Issues between Canelo Alvarez and DAZN show issues continuing to plague the business of boxing

In October 2018, the boxing landscape changed significantly. HBO had decided to get out of the boxing game after being its biggest player for decades, and upstart streaming service DAZN swooped in to sign the sport’s biggest star, Saul “Canelo” Alvarez, for $365 million over five years. Less than two years later, Alvarez has sued DAZN — among others — and the deal stands out as another example of the myriad ways boxing can’t get out of its own way.

Alvarez’s deal called for 10 fights over five years, but he has only fought three times over the first 23 months. A planned spring bout with Billy Joe Saunders was tanked by the COVID-19 pandemic, but a fall or winter return has seemed less likely over recent months as various opponents have been floated only to see a deal never hit the table.

A report by The Athletic stated the crux of the issue was DAZN and Alvarez promoter Golden Boy not agreeing on what constitutes a “premier opponent.” That ambiguous term was to be defined by DAZN on a case-by-case basis, with Alvarez and Golden Boy obligated to deliver at least one such fight annually. Now, DAZN has claimed that Alvarez’s previous bouts did not fit the criteria — largely a product of its desire to stream the third fight between Alvarez and their other big signing, Gennadiy Golovkin — and refused to pay $35 million for his next fight, offering roughly half the expected base pay. This has led to lawsuits from Canelo to DAZN, Golden Boy and Golden Boy CEO Oscar De La Hoya.

Canelo has been tied at various points in 2020 to fights with Sergiy Derevyanchenko, Jason Quigley, John Ryder, Callum Smith and Billy Joe Saunders, none of which materialized and none of which met the suddenly-strict DAZN rules for “premier” opposition.

Networks and streaming services have long tried using boxing as a programming staple with diminishing returns. Mixed martial arts — or, more specifically, the UFC — have been cutting into boxing’s interest for years, and it’s not hard to understand why. Boxing’s biggest stars were relegated to top-heavy and increasingly expensive pay-per-view cards that lacked a true “bang for your buck” feeling as longtime fans yearned for the days of Don King promoted PPV cards featuring meaningful action from top to bottom. With an aggressive UFC schedule that puts an event on nearly every weekend and with meaningful action up and down the card, boxing’s various promoters failing to change their approach to the game has clearly done damage to the sport.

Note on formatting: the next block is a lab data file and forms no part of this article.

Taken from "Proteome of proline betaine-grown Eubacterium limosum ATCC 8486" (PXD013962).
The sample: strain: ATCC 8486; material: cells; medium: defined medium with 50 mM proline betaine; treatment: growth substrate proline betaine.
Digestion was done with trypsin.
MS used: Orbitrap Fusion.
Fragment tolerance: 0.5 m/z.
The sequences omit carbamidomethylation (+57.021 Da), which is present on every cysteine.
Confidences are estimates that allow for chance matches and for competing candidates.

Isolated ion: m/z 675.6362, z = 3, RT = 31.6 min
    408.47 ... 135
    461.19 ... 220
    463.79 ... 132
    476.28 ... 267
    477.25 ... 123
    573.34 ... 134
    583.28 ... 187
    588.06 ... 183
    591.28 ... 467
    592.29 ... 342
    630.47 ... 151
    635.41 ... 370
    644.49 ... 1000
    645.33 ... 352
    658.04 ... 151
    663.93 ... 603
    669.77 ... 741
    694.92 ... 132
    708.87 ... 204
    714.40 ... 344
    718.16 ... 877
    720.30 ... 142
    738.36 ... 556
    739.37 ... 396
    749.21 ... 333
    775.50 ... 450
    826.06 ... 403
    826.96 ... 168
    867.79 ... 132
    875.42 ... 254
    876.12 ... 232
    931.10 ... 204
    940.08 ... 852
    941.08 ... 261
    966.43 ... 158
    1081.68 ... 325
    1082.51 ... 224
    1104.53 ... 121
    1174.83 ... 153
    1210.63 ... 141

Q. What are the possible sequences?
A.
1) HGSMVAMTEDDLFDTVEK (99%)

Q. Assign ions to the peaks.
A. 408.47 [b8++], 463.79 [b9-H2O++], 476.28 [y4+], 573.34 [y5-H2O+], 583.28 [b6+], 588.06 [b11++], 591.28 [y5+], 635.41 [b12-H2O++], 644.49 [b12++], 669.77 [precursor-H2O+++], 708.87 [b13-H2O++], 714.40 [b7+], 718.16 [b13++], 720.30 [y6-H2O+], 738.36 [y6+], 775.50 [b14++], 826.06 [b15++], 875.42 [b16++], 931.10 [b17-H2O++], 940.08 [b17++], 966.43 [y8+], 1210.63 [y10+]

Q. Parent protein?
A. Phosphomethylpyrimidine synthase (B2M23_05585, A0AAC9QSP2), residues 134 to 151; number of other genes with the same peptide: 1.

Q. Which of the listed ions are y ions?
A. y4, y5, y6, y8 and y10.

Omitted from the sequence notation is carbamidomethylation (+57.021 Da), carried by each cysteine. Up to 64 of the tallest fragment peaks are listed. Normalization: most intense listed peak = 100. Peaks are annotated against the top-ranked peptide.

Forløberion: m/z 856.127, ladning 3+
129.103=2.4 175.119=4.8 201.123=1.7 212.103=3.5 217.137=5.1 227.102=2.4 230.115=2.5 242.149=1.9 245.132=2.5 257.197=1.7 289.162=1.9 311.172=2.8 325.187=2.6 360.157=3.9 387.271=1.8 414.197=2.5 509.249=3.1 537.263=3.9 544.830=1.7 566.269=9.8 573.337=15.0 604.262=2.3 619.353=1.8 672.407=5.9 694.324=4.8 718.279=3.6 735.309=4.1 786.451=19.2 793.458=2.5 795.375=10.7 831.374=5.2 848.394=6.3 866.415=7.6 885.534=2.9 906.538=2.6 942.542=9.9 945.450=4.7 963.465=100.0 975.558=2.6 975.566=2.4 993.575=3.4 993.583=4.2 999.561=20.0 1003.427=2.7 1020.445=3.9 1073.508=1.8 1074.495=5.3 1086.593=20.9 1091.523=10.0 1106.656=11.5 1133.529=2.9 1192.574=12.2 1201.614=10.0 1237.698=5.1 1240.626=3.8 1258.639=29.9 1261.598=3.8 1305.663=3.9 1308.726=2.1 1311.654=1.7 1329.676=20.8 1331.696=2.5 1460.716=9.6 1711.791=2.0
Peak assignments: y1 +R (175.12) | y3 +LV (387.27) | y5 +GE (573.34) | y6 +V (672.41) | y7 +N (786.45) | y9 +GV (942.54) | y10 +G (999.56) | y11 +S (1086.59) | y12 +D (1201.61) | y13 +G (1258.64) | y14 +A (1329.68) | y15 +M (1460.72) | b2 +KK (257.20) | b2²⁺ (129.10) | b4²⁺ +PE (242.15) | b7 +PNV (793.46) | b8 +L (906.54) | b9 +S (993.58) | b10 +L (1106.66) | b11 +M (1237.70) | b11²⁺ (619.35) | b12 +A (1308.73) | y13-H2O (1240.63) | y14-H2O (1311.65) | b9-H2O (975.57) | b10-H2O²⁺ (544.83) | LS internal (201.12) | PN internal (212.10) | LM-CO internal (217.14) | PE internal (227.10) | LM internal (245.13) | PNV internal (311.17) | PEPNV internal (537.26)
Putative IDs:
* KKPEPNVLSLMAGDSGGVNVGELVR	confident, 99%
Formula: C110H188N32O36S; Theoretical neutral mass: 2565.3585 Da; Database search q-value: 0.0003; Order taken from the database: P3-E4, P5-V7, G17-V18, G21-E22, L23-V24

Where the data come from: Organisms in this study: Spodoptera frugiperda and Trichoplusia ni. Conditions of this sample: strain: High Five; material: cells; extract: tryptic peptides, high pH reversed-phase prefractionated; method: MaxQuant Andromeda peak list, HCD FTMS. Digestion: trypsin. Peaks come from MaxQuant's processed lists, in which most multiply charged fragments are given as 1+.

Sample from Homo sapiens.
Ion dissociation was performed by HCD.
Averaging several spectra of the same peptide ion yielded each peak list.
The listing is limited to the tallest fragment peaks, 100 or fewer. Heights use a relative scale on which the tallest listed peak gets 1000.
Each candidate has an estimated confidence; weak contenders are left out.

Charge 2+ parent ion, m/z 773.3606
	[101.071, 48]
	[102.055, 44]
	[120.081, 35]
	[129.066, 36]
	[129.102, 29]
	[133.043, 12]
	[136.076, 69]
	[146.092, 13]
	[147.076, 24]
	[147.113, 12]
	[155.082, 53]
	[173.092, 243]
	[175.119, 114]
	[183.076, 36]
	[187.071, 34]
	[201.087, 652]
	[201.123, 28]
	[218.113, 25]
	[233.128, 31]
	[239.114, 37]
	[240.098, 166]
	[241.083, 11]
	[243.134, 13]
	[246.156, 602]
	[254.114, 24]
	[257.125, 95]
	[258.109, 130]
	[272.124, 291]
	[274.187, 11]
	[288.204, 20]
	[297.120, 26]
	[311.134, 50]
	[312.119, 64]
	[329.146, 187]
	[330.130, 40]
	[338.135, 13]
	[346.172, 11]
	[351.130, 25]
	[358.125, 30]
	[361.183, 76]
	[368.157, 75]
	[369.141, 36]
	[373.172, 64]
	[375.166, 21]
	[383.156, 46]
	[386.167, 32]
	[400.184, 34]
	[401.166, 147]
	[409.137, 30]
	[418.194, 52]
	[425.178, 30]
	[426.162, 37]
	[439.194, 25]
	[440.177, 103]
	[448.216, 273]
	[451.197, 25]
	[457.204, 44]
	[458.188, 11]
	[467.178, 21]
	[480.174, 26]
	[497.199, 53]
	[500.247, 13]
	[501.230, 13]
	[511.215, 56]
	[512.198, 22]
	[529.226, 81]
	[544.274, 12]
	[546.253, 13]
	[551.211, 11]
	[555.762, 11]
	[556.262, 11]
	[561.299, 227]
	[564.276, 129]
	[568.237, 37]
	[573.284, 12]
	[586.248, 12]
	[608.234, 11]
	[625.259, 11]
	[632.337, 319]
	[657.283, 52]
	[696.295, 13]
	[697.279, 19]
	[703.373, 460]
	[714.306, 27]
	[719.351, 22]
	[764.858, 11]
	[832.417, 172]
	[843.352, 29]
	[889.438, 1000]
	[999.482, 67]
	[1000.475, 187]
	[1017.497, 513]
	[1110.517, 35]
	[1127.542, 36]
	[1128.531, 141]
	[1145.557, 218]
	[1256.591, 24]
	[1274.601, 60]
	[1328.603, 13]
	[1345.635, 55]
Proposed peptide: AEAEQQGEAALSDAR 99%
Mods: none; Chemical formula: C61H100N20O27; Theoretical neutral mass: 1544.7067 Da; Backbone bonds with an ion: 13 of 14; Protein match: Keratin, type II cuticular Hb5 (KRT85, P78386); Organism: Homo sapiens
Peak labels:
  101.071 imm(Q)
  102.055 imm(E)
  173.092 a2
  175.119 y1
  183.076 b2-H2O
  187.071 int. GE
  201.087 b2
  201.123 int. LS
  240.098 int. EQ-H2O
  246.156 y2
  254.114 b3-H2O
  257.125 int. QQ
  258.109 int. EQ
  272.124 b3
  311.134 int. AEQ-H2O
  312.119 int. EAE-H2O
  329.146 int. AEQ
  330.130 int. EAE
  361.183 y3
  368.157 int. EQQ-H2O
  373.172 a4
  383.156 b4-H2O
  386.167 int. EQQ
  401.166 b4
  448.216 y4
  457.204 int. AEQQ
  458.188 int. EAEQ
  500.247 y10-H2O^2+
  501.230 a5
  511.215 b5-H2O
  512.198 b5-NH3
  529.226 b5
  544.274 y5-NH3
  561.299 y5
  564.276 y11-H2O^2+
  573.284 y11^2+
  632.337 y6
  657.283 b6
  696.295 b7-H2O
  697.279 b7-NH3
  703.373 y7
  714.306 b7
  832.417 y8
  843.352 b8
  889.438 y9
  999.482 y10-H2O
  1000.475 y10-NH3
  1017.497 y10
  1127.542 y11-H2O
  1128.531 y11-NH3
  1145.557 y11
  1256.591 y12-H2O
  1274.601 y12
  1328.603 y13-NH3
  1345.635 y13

This becomes especially true as you work through the reasons many of the sport’s biggest or most interesting fights don’t happen. Promoters are often reluctant to work together to make big fights happen. This leads to situations such as Terence Crawford being kept away from a fight with Errol Spence Jr. because Spence is a part of the deep Premier Boxing Champions staple of welterweights while Crawford is aligned with Top Rank.

And you can add into the confusion for casual consumers the politics of sanctioning bodies. For example: Alvarez is the WBA super champion at 160 pounds, Ryota Murata is the WBA regular champion and Chris Eubank Jr. is the WBA interim champion. The WBO, IBF and WBC all have different champions in the division. Oh, and Alvarez is the WBC’s “franchise champion” at 160 pounds, whatever that means.

There are problems heaped on problems for the sport. The situation with DAZN and Alvarez stands out as a perfect example of many of them. Throwing incredible amounts of money at a boxer and promoter and hoping they’ll boost your network or streaming service simply doesn’t make sense in the sport’s modern era. And, as a boxer, taking a deal that hinges on “premier” opponents in an era where true superstars are a rare commodity means such a deal was probably always too good to be true. Retroactively stating fights with Daniel Jacobs and Sergey Kovalev in 2019 didn’t fit the bill seems to be contractual gamesmanship by the DAZN higher ups, which has the feel of the service experiencing significant buyer’s remorse. The menu of potential Alvarez opponents is no better or worse than it was two years ago, the “big names” just don’t exist outside of Golovkin and DAZN knows this.

That’s not to say everything is bad in Boxing Land. The heavyweight division has seen a resurgence in recent years, with Tyson Fury and Deontay Wilder establishing a high-profile rivalry and Anthony Joshua as a superstar waiting for a chance to unify all four recognized world titles. The upcoming Showtime boxing pay-per-view featuring the Charlo twins does have that aforementioned “Don King feel,” with four title fights taking place over the course of the event. And Top Rank not only made the lightweight championship unification bout between Vasiliy Lomachenko and Teofimo Lopez, but put it on ESPN rather than behind any sort of pay wall.

How much those involved with boxing — from networks to promoters to fighters — learn lessons from the disasters and successes of 2020 will define the future of the sport. There has never been a shortage of places to turn to air fights, but the huge money deals — and fan interest — could be drying up for good if the future is more Alvarez and DAZN than Lomachenko/Lopez on ESPN.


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